François de Rosset, a 17th-century romantic with a strong love for chivalric themes, having carefully read and translated Cervantes's Part II through to the end, seems to have noted in the same way more modern writers have noted —through all the humor, I reiterate— Don Quixote's nobility and his sadness, and may indeed have determined, as he proposed what we now call the very first illustration depicting the two protagonists, to have Don Quixote portrayed as “Le Chevalier de la Triste Figure,” mad (he still wears the basin on his head) and sad, as he contemplates his concerns and his failures.
     With Don Quixote's sadness made more admissible —by those like Thomas Shelton and the unknown first English translator of Part II on the one hand, and de Rosset's 1618 Paris vignette on the other— it would seem that one could begin to make a better case on behalf of many of the criticized conclusions of the 19th-century Romantics, which conclusions will seem not so implausible after all. Discerning readers of any age from the 17th century on, noting this sadness, naturally and with some validity have been and will continue to be tempted to idealize Cervantes's character.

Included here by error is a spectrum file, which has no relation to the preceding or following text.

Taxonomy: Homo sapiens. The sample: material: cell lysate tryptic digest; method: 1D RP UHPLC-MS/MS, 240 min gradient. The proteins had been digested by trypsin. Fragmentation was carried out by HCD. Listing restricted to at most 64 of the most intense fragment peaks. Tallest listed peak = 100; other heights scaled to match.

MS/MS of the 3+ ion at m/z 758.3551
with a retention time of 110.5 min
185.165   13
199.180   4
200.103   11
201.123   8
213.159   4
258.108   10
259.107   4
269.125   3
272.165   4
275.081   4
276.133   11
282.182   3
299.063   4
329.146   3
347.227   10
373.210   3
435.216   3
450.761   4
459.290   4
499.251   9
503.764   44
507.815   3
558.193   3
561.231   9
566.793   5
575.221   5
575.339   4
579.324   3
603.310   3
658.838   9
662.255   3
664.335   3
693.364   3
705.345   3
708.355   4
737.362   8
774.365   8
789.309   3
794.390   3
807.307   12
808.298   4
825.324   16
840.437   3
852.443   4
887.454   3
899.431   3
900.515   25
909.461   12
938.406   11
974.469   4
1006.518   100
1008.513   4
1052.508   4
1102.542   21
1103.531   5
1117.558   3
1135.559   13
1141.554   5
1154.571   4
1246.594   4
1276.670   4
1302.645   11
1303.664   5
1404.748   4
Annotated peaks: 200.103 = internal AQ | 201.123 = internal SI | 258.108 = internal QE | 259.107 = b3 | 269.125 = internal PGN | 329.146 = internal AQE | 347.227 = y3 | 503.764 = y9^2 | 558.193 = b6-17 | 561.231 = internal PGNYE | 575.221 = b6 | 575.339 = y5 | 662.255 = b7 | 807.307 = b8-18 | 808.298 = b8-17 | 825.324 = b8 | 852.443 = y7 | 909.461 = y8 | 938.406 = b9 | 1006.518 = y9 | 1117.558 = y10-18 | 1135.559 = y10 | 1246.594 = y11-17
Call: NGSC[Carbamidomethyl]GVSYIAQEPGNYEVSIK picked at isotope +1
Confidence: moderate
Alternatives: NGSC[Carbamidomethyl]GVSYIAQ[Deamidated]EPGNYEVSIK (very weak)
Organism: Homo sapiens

Students of Cervantes, especially those interested in Quixote iconography, may like to know that it is probable the Paris 1618 vignette was engraved by Leonard Gaultier and/or one of his apprentices. Gaultier, I mention above, executed the illustrations and the beautiful frontispiece to de Rosset's translation of Orlando Furioso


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which included a portrait of the translator. At the time Ariosto's light shone much more brightly, of course, than did that of Cervantes, and consequently a comparatively piddling effort was made (at a much reduced fee, we can assume) to produce the vignette. The all-important face was probably the work of the master prompted by de Rosset, while other lesser elements such as the buildings to the right of Sancho can have been the work of the student. As for the less rare copies of the London 1620 Parts I and/or II (some copies of II do not contain the engraved title-page) my fairly extensive investigations indicate Renold Elstrack as the probable engraver of the title-page copies.